A Food-lovers trip…..especially for those with dietary restrictions!
If you live with food intolerances, you will know how hard it can be to eat out. But that is changing fast. On a recent 2-day getaway to the three cities of Waterloo Region—Kitchener, Waterloo, Cambridge—I discovered a host of great food outlets that cater to intolerances. The advice from many chefs and owners was, “Speak up. Let us know your specific allergy and intolerance and we will work with you. We need to know, and patrons who call ahead make it easy” How empowering is that?
Don’t just take my word. Nick Benninger, co-owner of the Fat Sparrow Group, emphasized that with two daughters with food allergies he wants to “make the food stand out for the customers with food sensitivities”. Quality is a big part of the experience, and Ajoa Mintoh of Four All Ice Cream said “we want vegans to feel that they aren’t missing anything.” At Del’s Italian Kitchen, Head chef Terry Salmond told me, “ people forget to mention their allergies and we serve hundreds of people with allergies every month, so it’s a high priority for our business .” And Mary Traversy, Marketing Manager for the Charcoal Group, shared that “there is at least one guest per night with serious allergies. If it’s an allergy, we will take care of you, and if it’s a preference, we will take care of you.”
With those encouraging words in mind, let me take you on a tour. Lunch at Taco Farm in Waterloo was a delicious start and a rare treat as I could order anything from their 99% gluten-free menu. When Nick Benninger opened Taco Farm in 2018, he approached the Mexican menu with authenticity and a focus on boosting farm to table: “Our gluten-free tortillas, made fresh every day, are the thing that separates us from the competition – a lack of preservatives means they don’t hold up well, so eating them fresh is important, and guests love it. Sometimes clichés are good”. I had the gluten-free fried chicken, smothered in local honey, lime juice and tequila with a side of corn tortillas — pure gold.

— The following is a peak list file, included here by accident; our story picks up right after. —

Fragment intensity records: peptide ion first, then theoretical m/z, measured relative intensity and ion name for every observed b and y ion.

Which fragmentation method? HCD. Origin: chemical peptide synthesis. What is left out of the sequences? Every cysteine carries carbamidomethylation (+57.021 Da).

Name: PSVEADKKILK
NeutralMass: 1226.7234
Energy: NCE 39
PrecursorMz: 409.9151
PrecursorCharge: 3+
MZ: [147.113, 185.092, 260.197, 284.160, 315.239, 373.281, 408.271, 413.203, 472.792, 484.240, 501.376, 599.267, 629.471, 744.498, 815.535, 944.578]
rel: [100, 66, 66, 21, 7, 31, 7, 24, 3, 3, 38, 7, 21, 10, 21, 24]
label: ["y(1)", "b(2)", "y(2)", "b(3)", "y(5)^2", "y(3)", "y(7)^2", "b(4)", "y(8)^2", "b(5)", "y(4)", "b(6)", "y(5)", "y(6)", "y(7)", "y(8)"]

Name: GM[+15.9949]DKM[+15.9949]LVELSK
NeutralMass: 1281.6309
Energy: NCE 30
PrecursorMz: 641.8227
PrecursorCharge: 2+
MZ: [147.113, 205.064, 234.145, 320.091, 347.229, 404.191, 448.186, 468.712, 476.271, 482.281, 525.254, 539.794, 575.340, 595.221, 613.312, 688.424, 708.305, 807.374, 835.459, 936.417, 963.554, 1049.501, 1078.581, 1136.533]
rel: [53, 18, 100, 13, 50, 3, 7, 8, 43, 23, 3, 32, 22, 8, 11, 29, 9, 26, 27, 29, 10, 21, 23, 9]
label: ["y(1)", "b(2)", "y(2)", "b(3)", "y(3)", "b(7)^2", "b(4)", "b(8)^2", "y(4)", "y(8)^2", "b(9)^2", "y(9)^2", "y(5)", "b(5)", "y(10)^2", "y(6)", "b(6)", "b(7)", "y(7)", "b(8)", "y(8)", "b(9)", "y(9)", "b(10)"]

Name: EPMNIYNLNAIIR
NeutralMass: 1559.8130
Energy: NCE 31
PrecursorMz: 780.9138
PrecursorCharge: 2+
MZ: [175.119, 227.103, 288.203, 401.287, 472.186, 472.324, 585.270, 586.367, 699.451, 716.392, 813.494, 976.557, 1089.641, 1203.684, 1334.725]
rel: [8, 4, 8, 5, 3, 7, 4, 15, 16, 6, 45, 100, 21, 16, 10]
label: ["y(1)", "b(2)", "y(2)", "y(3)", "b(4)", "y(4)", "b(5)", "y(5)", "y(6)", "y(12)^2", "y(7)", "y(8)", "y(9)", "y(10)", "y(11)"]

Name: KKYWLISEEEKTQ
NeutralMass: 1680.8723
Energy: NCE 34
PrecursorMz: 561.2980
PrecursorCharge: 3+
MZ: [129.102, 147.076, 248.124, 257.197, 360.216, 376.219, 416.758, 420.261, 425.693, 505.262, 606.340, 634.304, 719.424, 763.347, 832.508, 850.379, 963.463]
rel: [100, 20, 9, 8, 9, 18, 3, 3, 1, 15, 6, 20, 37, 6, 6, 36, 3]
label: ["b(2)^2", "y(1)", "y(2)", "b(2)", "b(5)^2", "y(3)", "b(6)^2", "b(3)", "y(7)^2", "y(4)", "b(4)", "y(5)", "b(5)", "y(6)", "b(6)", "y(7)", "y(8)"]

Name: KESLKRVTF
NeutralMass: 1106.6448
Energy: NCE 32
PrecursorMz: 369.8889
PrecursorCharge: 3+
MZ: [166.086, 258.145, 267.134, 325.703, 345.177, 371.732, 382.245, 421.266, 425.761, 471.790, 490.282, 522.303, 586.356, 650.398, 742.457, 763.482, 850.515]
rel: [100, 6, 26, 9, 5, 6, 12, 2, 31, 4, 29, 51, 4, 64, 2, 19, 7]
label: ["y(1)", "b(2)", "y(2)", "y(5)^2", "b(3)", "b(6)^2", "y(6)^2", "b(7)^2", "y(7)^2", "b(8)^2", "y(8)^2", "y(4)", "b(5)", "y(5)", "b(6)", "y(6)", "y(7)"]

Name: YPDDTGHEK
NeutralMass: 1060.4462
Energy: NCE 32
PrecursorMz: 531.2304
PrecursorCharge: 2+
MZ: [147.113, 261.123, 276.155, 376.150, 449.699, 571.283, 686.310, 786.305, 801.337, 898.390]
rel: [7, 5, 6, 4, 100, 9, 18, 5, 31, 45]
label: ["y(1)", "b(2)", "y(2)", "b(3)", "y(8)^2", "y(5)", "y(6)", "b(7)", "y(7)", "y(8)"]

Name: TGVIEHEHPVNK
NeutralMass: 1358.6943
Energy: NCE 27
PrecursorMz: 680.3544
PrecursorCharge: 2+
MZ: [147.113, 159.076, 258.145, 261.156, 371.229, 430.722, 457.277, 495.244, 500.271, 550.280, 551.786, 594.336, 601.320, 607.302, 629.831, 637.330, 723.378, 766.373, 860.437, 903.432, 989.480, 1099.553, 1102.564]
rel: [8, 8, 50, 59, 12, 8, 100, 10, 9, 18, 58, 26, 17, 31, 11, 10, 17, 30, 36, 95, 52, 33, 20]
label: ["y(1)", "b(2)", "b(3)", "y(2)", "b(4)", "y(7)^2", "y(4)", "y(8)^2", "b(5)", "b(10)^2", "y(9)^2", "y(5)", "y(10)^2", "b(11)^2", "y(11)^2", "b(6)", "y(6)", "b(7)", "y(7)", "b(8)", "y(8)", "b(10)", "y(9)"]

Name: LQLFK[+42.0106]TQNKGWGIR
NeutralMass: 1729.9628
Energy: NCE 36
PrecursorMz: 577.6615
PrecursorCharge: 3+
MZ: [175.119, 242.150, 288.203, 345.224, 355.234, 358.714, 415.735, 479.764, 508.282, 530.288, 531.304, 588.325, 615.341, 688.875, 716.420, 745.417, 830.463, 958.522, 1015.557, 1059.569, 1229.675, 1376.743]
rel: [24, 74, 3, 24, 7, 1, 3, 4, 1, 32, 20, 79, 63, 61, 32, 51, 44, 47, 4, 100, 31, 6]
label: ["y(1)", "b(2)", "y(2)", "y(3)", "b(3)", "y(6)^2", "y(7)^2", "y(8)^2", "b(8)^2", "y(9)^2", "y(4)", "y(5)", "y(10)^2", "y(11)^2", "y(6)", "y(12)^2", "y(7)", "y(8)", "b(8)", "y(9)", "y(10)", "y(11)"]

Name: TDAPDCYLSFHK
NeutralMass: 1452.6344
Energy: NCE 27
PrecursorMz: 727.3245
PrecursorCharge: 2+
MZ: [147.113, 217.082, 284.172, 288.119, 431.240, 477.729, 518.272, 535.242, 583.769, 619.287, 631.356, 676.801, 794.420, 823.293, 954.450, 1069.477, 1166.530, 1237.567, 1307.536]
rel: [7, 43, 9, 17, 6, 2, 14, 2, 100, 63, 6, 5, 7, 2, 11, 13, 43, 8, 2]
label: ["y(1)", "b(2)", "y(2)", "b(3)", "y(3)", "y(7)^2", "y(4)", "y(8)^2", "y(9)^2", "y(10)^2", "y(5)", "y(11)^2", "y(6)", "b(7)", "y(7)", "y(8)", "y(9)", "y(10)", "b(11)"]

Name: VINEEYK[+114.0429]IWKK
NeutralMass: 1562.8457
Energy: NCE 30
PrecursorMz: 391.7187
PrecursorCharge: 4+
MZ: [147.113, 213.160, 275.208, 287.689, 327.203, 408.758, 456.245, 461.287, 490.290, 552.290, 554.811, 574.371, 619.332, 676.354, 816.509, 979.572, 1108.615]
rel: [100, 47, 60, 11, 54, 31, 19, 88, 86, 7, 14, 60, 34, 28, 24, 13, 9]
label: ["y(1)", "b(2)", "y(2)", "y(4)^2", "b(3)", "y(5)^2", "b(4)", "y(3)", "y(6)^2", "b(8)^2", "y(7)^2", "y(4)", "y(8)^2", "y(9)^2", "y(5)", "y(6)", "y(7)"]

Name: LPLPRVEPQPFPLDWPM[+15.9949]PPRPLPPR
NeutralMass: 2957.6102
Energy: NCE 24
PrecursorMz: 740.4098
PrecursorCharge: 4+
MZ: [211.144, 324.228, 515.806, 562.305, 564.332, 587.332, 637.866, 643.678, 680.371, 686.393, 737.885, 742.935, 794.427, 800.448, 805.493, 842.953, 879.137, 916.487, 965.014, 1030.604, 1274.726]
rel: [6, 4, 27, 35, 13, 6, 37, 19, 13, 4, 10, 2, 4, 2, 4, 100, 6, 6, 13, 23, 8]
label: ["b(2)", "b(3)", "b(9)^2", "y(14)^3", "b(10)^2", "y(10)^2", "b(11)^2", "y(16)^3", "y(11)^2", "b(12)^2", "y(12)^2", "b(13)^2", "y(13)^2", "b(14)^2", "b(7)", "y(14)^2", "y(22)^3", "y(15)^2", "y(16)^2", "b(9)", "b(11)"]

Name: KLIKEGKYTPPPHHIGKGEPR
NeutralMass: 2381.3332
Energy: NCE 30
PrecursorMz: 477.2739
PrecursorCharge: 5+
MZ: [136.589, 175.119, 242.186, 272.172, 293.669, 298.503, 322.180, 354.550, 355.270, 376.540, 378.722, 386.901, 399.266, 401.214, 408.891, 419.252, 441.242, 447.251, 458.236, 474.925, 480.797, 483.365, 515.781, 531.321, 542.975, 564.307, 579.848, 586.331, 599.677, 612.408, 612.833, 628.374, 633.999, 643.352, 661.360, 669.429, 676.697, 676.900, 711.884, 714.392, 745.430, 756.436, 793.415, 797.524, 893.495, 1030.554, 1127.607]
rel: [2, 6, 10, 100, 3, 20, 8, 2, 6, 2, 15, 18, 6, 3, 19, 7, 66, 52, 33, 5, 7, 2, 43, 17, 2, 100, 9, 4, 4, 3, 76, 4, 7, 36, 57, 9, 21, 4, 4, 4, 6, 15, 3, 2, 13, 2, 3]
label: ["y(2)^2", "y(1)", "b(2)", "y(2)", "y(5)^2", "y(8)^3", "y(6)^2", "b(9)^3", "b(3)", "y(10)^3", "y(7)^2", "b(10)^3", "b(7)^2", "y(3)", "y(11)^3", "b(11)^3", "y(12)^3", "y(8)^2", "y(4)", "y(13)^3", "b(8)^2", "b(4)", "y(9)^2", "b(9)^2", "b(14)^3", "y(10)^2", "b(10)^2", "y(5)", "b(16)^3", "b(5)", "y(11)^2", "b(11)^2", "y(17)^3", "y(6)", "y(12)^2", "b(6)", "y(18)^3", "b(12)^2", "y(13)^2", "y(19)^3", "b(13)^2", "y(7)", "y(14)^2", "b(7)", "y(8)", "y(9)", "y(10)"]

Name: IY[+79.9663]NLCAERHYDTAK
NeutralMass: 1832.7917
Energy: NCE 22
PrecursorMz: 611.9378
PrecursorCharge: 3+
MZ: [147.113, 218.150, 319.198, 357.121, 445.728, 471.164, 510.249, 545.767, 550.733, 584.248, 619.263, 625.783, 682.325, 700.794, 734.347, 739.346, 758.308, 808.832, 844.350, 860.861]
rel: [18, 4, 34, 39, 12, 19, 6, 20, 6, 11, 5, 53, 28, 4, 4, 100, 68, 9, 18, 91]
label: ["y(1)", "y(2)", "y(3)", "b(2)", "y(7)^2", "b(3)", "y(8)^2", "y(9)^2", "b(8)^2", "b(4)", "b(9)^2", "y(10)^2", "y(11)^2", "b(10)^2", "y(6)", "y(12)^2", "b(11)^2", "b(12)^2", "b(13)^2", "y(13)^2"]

With blue skies and sunshine, ice cream treats naturally came next. Four All Ice Cream owner, Ajoa Mintah is a chemical engineer who bought an ice cream maker, then took a one-week ice cream making course at the University of Guelph joining people from all over the world. Unique, inventive and creative flavours allow her to showcase local foods. Ajoa’s oldest daughter has a milk sensitivity prompting her to create the vegan and low dairy ice cream so that Four All really is for all. My favourites were Sweet Corn Blueberry and Roasted Strawberry Rhubarb.
After a quick change and a refresh, it was time for dinner at Del’s Italian Kitchen. I devoured the pan-seared Tuscan Salmon served on a bed of summer corn succotash, red potatoes and asparagus. According to Chef Salmond the fall menu is expanding to include more gluten-free, dairy-free and vegan options.
Next morning started at St. Jacob’s Farmer’s Market—a favourite farmer’s market with stalls showcasing the harvest: jewel-toned eggplants, peppers and tomatoes. It is a must for all foodies and those who love a bargain. The market started in 1975 beginning as an adjunct building to the livestock exchange.
After seeing all the beautiful produce and baking at the market, we were ready for lunch at Café Pyrus, a casual vegan café. Everything is gluten-free and vegan. Tyzun James, owner, talked about his idea behind starting the restaurant “basically I wanted a place that I could eat, and he wanted to be able to serve his mother food that she would enjoy as a carnivore. Locally made tempeh and local soybeans, and when they can, it is organic. I had the popular Angry Vegan with tempeh, avocado, artichoke spread and melted dairy-free cheese. Save space for the melt in your mouth gluten-free cookies and muffins or take some home to snack on later.
Driving home through Cambridge mid-afternoon it was natural to stop in at Sugar Daddies Bakery for a treat. Owners Greg Gardner-Orbon and David Orbon started the bakery two years ago with a large selection of Keto baking and one of the only bakeries that bake on-site every day. Filled with goodies where everything is 100% gluten-free, sugar-free and low carb, there is little guilt. Everything can be frozen, so customers come from afar and stock up.
Where to stay:
The award-winning Holiday Inn Express and Suites Waterloo-St. Jacobs area was across the road from St. Jacob’s market. It was the first time I stayed in a hotel since COVID-19 and any apprehension I had was quickly dashed after reading the website on the cleaning protocols. Personal protective equipment kits are available at the front desk. Well equipped rooms made it easy to be self-sufficient, however, there is a lounge with continental breakfast included.
More information on the area: www.explorewaterlooregion.com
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